It is obviously a Jewish practice.
And although different strands of Islam teach different things about giving, most practising Moslems will give away a tenth of their income.
And Jesus teaches that tithing is a principle that we should follow: although he says, what is really important is not the percentage but the attitude of the heart.

And I think that it is right to say that, as Christians, tithing is the beginning of our giving.

I'm delighted that St Mary's Committee has committed itself to the principal of tithing our church giving. We have said that, as a church family, we will give 10% of what is given by church members - through the envelopes or through general giving - away. And I have to say that I hope that that will be a beginning. That we will recognise how wealthy we are as a church and parish, and that we will be not only giving individuals but a giving community.

Of course, our giving does not need to be just to the church, although in the Old Testament the tenth that people gave was to the temple and the work of the temple, the work of prayer and the work of declaring the good news about Jesus

So could I ask you, on this harvest - when we give thanks to God for what he has given us - to go home and to actually work out what you receive and then work out what you give? Of course it is hard. As someone once said, "If you give 10% of what you have away, I can assure you of this. You will be 10% poorer".

But if at one level it is hard, it can also be incredibly liberating. We were made to give.

Of course, being rich towards God is not just about our money. It is about using what we have unselfishly. It is about using our homes for God - inviting people around. Last week we had a 12 hour power cut from about 10 in the morning to 10 at night. And one of our neighbours said, "If you have an electric cooker, please come round and use our cooker"; using our cars for God - giving people lifts; using our possessions for God - not letting them control you, but having that willingness to share.

4. We need to learn what it means to lay up treasures in heaven.

There was a horizon to the thinking of the rich man. It was the horizon of this life. He could not think beyond it or above it. That is why God calls him a fool.

As Christians we are called to think outside the box. Perhaps as Christians we need to think 'into' the box! There is life beyond death: and we do need to prepare for it. We need to lay up treasures in heaven.

One last thing

We don't know what the background is to the man's complaint about his brother.

It could be that the father had died and, according to Jewish practise at the time, had left the farm as a single unit to both the brothers. One of the brothers wants the farm divided, and he comes to Jesus, "Teacher, tell my brother to divide the inheritance with me".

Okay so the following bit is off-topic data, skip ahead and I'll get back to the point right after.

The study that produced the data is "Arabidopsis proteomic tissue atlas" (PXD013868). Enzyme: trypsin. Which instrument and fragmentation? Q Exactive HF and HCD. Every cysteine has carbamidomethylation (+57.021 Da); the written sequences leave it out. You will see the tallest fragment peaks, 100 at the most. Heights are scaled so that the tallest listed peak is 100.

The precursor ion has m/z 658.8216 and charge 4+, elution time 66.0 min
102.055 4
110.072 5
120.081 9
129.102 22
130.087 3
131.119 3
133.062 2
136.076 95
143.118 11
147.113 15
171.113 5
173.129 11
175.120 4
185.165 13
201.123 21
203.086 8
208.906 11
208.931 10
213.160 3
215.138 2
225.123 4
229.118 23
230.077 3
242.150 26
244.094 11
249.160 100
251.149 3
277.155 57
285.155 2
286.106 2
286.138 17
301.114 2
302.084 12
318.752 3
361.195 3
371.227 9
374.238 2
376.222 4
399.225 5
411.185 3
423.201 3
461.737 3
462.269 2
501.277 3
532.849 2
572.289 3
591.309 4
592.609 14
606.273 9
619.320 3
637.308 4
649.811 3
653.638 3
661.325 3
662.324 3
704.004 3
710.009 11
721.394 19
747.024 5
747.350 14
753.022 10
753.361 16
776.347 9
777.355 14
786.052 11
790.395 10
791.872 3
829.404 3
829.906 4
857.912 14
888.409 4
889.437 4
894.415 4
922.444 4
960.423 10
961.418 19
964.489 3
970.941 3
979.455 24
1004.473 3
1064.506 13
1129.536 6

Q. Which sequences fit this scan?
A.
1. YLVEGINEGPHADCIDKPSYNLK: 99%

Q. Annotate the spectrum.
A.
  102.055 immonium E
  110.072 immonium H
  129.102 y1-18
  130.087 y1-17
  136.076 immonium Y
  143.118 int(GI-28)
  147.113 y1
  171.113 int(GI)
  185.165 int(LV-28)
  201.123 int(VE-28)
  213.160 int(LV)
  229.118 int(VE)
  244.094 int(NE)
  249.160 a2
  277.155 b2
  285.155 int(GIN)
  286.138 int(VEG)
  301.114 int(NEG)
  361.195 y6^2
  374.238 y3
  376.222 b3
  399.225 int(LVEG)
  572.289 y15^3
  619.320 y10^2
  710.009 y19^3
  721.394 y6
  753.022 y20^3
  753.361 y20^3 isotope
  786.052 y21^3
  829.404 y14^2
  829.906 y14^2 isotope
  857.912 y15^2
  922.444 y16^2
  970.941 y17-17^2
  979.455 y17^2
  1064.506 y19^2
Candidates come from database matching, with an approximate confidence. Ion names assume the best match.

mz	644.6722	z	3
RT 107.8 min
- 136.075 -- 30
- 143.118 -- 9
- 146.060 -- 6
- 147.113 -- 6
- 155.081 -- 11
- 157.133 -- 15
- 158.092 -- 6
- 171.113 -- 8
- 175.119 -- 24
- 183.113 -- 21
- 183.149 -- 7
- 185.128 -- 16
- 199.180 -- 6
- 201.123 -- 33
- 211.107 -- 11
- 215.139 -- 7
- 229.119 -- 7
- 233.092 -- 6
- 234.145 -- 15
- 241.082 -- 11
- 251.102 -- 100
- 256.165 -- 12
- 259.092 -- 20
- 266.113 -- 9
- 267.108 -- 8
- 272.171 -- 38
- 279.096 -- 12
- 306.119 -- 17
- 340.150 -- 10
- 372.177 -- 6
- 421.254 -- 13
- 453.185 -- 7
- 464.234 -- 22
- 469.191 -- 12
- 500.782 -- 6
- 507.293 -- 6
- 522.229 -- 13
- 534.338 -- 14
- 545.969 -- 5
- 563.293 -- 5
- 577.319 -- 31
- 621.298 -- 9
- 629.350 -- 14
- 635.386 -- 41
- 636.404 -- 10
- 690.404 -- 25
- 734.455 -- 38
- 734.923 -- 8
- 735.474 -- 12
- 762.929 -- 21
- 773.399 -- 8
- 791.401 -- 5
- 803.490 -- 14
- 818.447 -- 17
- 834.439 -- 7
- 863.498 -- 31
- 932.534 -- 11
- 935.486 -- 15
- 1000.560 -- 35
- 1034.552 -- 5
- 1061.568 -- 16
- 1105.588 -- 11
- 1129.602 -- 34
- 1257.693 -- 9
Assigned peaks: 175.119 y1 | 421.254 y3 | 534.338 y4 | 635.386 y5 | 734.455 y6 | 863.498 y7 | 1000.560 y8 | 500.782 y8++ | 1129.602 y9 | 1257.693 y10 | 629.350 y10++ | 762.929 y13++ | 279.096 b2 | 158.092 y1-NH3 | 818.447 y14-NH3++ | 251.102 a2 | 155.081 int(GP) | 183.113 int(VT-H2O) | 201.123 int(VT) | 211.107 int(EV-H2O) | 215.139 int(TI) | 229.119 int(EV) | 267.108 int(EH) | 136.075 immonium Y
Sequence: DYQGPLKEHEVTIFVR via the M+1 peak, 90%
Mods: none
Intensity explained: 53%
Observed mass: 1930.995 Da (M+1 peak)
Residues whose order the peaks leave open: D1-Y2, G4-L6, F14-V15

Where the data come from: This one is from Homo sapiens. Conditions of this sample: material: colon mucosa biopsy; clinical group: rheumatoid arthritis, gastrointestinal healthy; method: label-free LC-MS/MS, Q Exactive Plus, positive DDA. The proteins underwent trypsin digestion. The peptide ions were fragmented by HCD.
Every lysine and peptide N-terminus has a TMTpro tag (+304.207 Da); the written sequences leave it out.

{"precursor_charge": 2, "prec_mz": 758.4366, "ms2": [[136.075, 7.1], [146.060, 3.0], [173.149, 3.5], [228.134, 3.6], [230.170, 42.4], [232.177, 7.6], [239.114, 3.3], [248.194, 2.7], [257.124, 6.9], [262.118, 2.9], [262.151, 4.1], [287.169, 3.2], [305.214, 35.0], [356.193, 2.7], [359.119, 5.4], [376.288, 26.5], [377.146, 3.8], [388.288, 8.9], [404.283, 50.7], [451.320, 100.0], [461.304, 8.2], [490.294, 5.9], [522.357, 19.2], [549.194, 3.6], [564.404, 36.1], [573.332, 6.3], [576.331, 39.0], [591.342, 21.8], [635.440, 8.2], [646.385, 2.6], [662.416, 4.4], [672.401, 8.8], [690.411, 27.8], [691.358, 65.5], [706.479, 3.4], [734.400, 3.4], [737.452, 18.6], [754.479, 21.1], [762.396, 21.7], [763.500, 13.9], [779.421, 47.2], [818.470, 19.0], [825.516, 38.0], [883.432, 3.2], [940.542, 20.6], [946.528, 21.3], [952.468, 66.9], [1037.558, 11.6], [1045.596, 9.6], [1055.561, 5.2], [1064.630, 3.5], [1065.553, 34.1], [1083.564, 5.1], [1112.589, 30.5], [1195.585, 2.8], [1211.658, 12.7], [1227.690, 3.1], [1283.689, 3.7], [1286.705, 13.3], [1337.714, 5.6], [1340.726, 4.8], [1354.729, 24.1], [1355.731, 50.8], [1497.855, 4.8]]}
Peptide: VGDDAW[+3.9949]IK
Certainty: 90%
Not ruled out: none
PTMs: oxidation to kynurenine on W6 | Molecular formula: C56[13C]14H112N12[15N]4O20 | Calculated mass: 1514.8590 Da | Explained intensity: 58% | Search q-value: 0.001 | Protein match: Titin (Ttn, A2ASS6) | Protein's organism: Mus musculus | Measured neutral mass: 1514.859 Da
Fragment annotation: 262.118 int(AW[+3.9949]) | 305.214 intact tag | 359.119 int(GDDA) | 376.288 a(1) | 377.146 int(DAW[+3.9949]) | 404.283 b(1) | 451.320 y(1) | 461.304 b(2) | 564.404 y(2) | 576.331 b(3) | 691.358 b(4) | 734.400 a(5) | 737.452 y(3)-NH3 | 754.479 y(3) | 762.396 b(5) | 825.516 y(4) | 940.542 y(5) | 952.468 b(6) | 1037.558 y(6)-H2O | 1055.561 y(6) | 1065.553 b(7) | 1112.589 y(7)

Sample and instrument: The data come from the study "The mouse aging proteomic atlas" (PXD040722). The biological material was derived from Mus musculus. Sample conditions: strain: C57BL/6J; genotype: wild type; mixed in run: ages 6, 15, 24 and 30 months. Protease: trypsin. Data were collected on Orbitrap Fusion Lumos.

It could be that the father had died and, one of the brothers had defrauded the other out of his inheritance. The brother who has been defrauded comes to Jesus and says, "Tell my brother to do what is right". In which case, Jesus' answer is very surprising.

Jesus does not say, "Your wicked brother". Instead Jesus challenges the motives of the person who has been defrauded. Why? Because what Jesus is teaching here is good news. He does not want the man standing before him to be a fool. He does not want the man to be controlled by greed. He does not want the man to possessed by possessions.

Don't you see? It is too late for the rich fool. It is probably too late for the brother who has taken control of the inheritance

Today, around the world, millions of people may be coming to Jesus like this brother came to Jesus. "Lord, tell my brother (you and me in Western society) to share the inheritance that you have given to us"

Jesus does hear the cry of the oppressed. He will not be an arbiter between them and us, because probably we are not willing to hear him. At least he will not be an arbiter between us this side of death and judgement.  But he will help them.

But Jesus says to them, and for that matter to anyone who comes to him, "Don't become like the rich fool. Don't be like the one who would defraud his brother. Don't be someone who becomes possessed by possessions. Don't become like your god: cold and hard.

Learn gratitude, learn humility, learn generosity, and learn to lay up treasures in heaven.


Popular posts from this blog

On infant baptism

An order of service for an Advent carol service

On the occasion of the centenary of the anniversary of the martyrdom of Elizaveta, Grand Duchess of Russia